The hierarchy of second-order set theories between GBC and KM and beyond

This will be a talk at the upcoming International Workshop in Set Theory at the Centre International de Rencontres Mathématiques at the Luminy campus in Marseille, France, October 9-13, 2017.

Hierarchy between GBC and KM

Abstract. Recent work has clarified how various natural second-order set-theoretic principles, such as those concerned with class forcing or with proper class games, fit into a new robust hierarchy of second-order set theories between Gödel-Bernays GBC set theory and Kelley-Morse KM set theory and beyond. For example, the principle of clopen determinacy for proper class games is exactly equivalent to the principle of elementary transfinite recursion ETR, strictly between GBC and GBC+$\Pi^1_1$-comprehension; open determinacy for class games, in contrast, is strictly stronger; meanwhile, the class forcing theorem, asserting that every class forcing notion admits corresponding forcing relations, is strictly weaker, and is exactly equivalent to the fragment $\text{ETR}_{\text{Ord}}$ and to numerous other natural principles. What is emerging is a higher set-theoretic analogue of the familiar reverse mathematics of second-order number theory.

3 thoughts on “The hierarchy of second-order set theories between GBC and KM and beyond

  1. It’s great to see that people are looking at this interesting issue. Two questions:

    1. I know that strong choice principles for classes are largely independent of KM, is there work examining the consistency strength of these principles? More generally, is there much of a space above KM?

    2. I wonder where the Welch embedding $j: M \longrightarrow V$ might fit in here (say added over GBC or KM). While necessarily second-order, that doesn’t clearly fit into the template you’ve got there, and substantially goes beyond any of the theories outlined in terms of consistency strength (in virtue of the large cardinals it implies). [Years ago I had an idea to try and reverse over the existence of such an embedding, but couldn’t get anything other than the very trivial.]

    3. More speculatively: Clearly this slots nicely into your Multiverse View. However, do you think there are substantial differences in argumentation for Multiversism between the first-order and second-order claims? It’s interesting because there seems to be less of a `zoo’ of worlds, and you don’t obviously get incompatibility (perhaps because of inattention due to metamathematical quibbles)? Is there a philosophical equivalent of CH and ~CH in the second-order case?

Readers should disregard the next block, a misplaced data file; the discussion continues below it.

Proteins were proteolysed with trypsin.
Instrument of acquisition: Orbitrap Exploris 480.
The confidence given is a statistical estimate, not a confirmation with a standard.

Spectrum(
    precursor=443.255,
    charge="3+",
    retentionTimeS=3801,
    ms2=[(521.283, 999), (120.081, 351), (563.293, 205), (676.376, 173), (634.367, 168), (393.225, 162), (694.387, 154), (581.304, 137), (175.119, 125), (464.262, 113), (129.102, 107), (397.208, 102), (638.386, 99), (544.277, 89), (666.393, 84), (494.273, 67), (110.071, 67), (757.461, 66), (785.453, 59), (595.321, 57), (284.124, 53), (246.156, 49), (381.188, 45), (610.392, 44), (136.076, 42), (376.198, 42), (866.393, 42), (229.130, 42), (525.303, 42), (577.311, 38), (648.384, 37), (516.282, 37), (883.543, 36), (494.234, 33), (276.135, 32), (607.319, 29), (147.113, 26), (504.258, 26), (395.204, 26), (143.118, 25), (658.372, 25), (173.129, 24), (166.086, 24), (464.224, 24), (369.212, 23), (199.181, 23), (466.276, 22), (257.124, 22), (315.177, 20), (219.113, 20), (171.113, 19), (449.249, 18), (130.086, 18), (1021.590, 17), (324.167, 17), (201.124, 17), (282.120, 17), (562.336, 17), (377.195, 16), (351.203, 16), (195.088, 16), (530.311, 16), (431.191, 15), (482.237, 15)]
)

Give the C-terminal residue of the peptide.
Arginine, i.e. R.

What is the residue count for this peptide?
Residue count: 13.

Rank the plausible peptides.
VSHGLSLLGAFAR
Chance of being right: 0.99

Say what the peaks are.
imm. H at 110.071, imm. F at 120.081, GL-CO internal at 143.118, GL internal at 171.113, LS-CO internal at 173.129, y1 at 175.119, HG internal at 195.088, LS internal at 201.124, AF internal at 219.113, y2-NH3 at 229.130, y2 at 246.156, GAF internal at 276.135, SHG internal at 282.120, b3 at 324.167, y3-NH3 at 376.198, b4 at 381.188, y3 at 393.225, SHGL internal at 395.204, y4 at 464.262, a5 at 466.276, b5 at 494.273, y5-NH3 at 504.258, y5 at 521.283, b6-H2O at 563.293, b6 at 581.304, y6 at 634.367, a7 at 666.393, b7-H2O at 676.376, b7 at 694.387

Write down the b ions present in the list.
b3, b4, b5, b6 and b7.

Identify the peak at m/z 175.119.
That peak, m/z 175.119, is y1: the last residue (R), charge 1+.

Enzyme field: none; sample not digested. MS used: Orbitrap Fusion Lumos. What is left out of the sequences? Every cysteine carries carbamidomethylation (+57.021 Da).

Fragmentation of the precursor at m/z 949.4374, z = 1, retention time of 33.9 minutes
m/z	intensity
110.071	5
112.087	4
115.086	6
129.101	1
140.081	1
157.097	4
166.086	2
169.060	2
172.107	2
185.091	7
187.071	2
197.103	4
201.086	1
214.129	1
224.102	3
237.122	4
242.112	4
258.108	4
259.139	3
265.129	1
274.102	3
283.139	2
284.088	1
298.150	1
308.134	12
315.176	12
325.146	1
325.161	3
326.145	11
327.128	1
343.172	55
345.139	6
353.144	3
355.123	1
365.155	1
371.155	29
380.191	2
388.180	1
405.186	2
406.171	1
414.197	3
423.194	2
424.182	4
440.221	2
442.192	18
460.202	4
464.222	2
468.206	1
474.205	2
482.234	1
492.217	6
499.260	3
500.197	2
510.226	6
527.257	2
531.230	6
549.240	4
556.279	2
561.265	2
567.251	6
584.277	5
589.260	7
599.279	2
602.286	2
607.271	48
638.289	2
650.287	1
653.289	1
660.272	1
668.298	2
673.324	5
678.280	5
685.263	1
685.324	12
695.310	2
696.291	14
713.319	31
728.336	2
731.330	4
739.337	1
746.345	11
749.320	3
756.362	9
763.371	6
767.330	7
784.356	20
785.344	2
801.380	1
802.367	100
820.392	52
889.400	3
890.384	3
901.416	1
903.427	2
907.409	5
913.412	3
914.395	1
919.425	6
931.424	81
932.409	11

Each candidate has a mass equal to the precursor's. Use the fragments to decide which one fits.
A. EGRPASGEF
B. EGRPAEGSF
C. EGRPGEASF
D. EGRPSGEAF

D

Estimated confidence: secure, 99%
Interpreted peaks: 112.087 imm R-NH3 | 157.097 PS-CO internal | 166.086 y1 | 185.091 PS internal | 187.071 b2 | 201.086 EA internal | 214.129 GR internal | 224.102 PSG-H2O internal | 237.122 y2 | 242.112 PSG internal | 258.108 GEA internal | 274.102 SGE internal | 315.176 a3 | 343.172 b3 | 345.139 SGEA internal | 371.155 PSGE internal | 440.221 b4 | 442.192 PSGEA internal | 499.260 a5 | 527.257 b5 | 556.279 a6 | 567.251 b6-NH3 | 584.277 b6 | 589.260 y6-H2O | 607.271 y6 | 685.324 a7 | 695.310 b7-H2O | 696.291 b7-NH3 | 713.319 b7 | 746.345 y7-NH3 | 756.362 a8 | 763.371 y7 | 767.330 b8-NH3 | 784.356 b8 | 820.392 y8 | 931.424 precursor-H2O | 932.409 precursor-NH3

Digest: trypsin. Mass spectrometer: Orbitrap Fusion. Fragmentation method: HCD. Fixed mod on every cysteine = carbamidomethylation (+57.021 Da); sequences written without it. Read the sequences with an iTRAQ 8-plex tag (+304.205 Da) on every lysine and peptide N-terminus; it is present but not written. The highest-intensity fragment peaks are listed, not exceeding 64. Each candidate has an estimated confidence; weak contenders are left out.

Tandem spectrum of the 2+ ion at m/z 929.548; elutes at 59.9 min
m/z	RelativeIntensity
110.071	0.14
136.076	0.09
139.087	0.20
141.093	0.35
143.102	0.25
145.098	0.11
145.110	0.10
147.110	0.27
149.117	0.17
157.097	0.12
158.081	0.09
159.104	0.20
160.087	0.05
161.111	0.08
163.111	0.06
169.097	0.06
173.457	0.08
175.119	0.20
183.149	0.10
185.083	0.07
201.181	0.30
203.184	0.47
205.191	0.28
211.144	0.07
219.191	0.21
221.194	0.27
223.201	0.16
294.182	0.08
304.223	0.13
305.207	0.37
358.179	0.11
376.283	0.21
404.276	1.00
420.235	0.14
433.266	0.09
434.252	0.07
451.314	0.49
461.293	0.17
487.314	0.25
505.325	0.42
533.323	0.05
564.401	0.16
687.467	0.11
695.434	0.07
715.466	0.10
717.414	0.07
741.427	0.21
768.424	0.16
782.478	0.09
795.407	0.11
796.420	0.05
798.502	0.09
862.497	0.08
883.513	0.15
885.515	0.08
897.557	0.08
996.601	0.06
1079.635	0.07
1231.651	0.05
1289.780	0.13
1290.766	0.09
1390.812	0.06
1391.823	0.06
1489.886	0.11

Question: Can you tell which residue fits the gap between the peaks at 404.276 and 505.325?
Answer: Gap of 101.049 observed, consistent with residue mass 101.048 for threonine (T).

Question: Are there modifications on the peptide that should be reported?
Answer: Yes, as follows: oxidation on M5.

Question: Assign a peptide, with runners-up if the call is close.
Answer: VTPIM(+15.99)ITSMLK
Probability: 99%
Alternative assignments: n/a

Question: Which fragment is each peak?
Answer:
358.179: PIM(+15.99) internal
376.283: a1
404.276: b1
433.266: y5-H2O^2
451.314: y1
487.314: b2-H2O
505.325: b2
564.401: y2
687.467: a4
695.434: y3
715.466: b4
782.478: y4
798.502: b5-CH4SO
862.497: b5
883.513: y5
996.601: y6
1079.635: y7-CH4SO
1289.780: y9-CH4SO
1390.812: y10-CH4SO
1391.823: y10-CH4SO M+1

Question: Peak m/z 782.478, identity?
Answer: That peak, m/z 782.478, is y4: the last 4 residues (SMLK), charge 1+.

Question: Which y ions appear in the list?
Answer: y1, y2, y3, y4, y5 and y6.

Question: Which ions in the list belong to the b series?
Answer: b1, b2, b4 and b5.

• Thanks for your comments, Neil, I’m glad you find the topic interesting. Let me respond to the points you raise.

      1. KM is equiconsistent with KM+, which has the class-choice principle, and so there is no increase in consistency strength to add class-choice. Indeed, it is conservative over KM for first-order assertions, since every KM model has a KM+ realization with the same sets.

      2. The embeddings j:M to V, however, have a consistency strength on the order of “Ord is Ramsey” according to the Vickers and Welch result, so this consistency strength does go beyond KM. I think that this axiom is expressible in second-order set theory, since M and j are classes, and so it would fit into the hierarchy, but the strength is beyond KM. (Note that KM itself is weaker in consistency strength than ZFC + there is an inaccessible cardinal, which is fairly mild by large cardinal standards.

      3. That is interesting. It seems to me that there is a huge diversity of models of the second-order theory, since most of the variations in first-order set theory carry over to this realm. So we can consider models of GBC with CH or GCH or not or with large cardinals and so on. A difference, however, is to look at how one can make changes in the second-order part of a model, while keeping the same first-order part. My student Kameryn Williams has some results in this perspective.

      • Thanks for your responses Joel!

        A quick follow up on (2.): For sure the consistency strength will be way higher, but I’m wondering if such a j directly *implies* other class principles. So, for example, if I add such a j over NBG, can I get any class comprehension? There’s at least some places where they converge (e.g. in both $\Pi^1_1$-Comp and $NBG + \exists j: M \to V$ you can get a first-order truth definition.

        I’m looking forward to speaking to Kameryn (we’ve had a couple of e-mail interchanges already).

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